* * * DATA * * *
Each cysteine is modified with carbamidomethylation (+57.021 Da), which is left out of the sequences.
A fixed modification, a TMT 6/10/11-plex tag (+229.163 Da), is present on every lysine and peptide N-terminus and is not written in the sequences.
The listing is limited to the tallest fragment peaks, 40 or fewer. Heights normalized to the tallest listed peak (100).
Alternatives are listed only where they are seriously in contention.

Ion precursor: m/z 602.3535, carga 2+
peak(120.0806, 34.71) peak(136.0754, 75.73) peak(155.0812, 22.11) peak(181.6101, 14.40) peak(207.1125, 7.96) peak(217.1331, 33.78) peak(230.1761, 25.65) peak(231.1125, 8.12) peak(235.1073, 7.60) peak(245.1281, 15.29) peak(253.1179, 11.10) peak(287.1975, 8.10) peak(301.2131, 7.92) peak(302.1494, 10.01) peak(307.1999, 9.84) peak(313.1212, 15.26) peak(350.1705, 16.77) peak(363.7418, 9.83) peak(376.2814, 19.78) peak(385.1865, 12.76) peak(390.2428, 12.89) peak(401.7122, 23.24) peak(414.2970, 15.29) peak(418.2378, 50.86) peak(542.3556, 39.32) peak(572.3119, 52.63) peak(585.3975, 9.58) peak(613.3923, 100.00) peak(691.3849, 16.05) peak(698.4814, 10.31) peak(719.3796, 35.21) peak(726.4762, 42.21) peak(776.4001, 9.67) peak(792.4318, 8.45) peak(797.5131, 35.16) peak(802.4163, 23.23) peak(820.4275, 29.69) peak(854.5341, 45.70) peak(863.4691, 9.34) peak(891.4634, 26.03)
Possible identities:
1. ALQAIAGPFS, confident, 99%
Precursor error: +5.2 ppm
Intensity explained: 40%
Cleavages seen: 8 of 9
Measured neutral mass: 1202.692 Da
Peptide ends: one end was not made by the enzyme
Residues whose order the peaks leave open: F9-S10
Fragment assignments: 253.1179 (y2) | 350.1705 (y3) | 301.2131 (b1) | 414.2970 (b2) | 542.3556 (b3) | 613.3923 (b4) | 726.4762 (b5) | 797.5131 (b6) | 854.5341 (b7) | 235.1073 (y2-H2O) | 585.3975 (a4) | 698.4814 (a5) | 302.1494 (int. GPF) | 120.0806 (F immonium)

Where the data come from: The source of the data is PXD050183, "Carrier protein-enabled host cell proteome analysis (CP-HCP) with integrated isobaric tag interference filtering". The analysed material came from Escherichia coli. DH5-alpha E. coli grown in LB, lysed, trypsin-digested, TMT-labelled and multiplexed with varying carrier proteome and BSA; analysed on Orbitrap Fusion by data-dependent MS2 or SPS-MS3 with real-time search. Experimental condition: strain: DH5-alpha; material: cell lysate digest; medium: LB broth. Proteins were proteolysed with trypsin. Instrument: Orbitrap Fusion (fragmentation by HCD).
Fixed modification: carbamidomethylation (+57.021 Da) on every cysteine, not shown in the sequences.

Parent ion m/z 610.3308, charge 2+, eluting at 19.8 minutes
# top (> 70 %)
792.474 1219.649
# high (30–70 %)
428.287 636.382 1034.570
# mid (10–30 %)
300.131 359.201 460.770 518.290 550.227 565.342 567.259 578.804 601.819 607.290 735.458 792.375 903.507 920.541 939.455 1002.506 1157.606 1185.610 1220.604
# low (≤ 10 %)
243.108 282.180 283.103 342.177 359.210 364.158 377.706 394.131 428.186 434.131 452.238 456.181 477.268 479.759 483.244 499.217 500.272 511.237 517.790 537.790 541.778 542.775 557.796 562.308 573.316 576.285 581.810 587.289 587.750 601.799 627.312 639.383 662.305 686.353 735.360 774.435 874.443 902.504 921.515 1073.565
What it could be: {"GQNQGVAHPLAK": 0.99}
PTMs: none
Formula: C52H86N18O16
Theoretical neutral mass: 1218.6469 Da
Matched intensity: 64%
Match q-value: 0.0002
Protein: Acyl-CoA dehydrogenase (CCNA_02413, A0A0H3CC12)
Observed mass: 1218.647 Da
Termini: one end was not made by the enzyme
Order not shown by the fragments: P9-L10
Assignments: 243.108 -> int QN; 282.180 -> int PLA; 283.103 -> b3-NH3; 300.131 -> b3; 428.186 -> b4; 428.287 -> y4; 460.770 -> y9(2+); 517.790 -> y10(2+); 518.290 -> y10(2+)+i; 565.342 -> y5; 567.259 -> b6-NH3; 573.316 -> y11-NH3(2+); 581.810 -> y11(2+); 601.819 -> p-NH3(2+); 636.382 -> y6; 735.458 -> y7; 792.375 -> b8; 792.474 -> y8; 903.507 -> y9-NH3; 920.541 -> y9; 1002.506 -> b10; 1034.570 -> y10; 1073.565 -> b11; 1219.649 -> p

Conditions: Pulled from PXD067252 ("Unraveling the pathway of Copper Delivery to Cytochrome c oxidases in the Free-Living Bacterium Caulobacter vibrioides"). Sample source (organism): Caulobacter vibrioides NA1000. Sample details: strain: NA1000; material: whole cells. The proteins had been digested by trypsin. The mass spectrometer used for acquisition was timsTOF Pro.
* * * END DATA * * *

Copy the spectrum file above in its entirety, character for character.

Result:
Each cysteine is modified with carbamidomethylation (+57.021 Da), which is left out of the sequences.
A fixed modification, a TMT 6/10/11-plex tag (+229.163 Da), is present on every lysine and peptide N-terminus and is not written in the sequences.
The listing is limited to the tallest fragment peaks, 40 or fewer. Heights normalized to the tallest listed peak (100).
Alternatives are listed only where they are seriously in contention.

Ion precursor: m/z 602.3535, carga 2+
peak(120.0806, 34.71) peak(136.0754, 75.73) peak(155.0812, 22.11) peak(181.6101, 14.40) peak(207.1125, 7.96) peak(217.1331, 33.78) peak(230.1761, 25.65) peak(231.1125, 8.12) peak(235.1073, 7.60) peak(245.1281, 15.29) peak(253.1179, 11.10) peak(287.1975, 8.10) peak(301.2131, 7.92) peak(302.1494, 10.01) peak(307.1999, 9.84) peak(313.1212, 15.26) peak(350.1705, 16.77) peak(363.7418, 9.83) peak(376.2814, 19.78) peak(385.1865, 12.76) peak(390.2428, 12.89) peak(401.7122, 23.24) peak(414.2970, 15.29) peak(418.2378, 50.86) peak(542.3556, 39.32) peak(572.3119, 52.63) peak(585.3975, 9.58) peak(613.3923, 100.00) peak(691.3849, 16.05) peak(698.4814, 10.31) peak(719.3796, 35.21) peak(726.4762, 42.21) peak(776.4001, 9.67) peak(792.4318, 8.45) peak(797.5131, 35.16) peak(802.4163, 23.23) peak(820.4275, 29.69) peak(854.5341, 45.70) peak(863.4691, 9.34) peak(891.4634, 26.03)
Possible identities:
1. ALQAIAGPFS, confident, 99%
Precursor error: +5.2 ppm
Intensity explained: 40%
Cleavages seen: 8 of 9
Measured neutral mass: 1202.692 Da
Peptide ends: one end was not made by the enzyme
Residues whose order the peaks leave open: F9-S10
Fragment assignments: 253.1179 (y2) | 350.1705 (y3) | 301.2131 (b1) | 414.2970 (b2) | 542.3556 (b3) | 613.3923 (b4) | 726.4762 (b5) | 797.5131 (b6) | 854.5341 (b7) | 235.1073 (y2-H2O) | 585.3975 (a4) | 698.4814 (a5) | 302.1494 (int. GPF) | 120.0806 (F immonium)

Where the data come from: The source of the data is PXD050183, "Carrier protein-enabled host cell proteome analysis (CP-HCP) with integrated isobaric tag interference filtering". The analysed material came from Escherichia coli. DH5-alpha E. coli grown in LB, lysed, trypsin-digested, TMT-labelled and multiplexed with varying carrier proteome and BSA; analysed on Orbitrap Fusion by data-dependent MS2 or SPS-MS3 with real-time search. Experimental condition: strain: DH5-alpha; material: cell lysate digest; medium: LB broth. Proteins were proteolysed with trypsin. Instrument: Orbitrap Fusion (fragmentation by HCD).
Fixed modification: carbamidomethylation (+57.021 Da) on every cysteine, not shown in the sequences.

Parent ion m/z 610.3308, charge 2+, eluting at 19.8 minutes
# top (> 70 %)
792.474 1219.649
# high (30–70 %)
428.287 636.382 1034.570
# mid (10–30 %)
300.131 359.201 460.770 518.290 550.227 565.342 567.259 578.804 601.819 607.290 735.458 792.375 903.507 920.541 939.455 1002.506 1157.606 1185.610 1220.604
# low (≤ 10 %)
243.108 282.180 283.103 342.177 359.210 364.158 377.706 394.131 428.186 434.131 452.238 456.181 477.268 479.759 483.244 499.217 500.272 511.237 517.790 537.790 541.778 542.775 557.796 562.308 573.316 576.285 581.810 587.289 587.750 601.799 627.312 639.383 662.305 686.353 735.360 774.435 874.443 902.504 921.515 1073.565
What it could be: {"GQNQGVAHPLAK": 0.99}
PTMs: none
Formula: C52H86N18O16
Theoretical neutral mass: 1218.6469 Da
Matched intensity: 64%
Match q-value: 0.0002
Protein: Acyl-CoA dehydrogenase (CCNA_02413, A0A0H3CC12)
Observed mass: 1218.647 Da
Termini: one end was not made by the enzyme
Order not shown by the fragments: P9-L10
Assignments: 243.108 -> int QN; 282.180 -> int PLA; 283.103 -> b3-NH3; 300.131 -> b3; 428.186 -> b4; 428.287 -> y4; 460.770 -> y9(2+); 517.790 -> y10(2+); 518.290 -> y10(2+)+i; 565.342 -> y5; 567.259 -> b6-NH3; 573.316 -> y11-NH3(2+); 581.810 -> y11(2+); 601.819 -> p-NH3(2+); 636.382 -> y6; 735.458 -> y7; 792.375 -> b8; 792.474 -> y8; 903.507 -> y9-NH3; 920.541 -> y9; 1002.506 -> b10; 1034.570 -> y10; 1073.565 -> b11; 1219.649 -> p

Conditions: Pulled from PXD067252 ("Unraveling the pathway of Copper Delivery to Cytochrome c oxidases in the Free-Living Bacterium Caulobacter vibrioides"). Sample source (organism): Caulobacter vibrioides NA1000. Sample details: strain: NA1000; material: whole cells. The proteins had been digested by trypsin. The mass spectrometer used for acquisition was timsTOF Pro.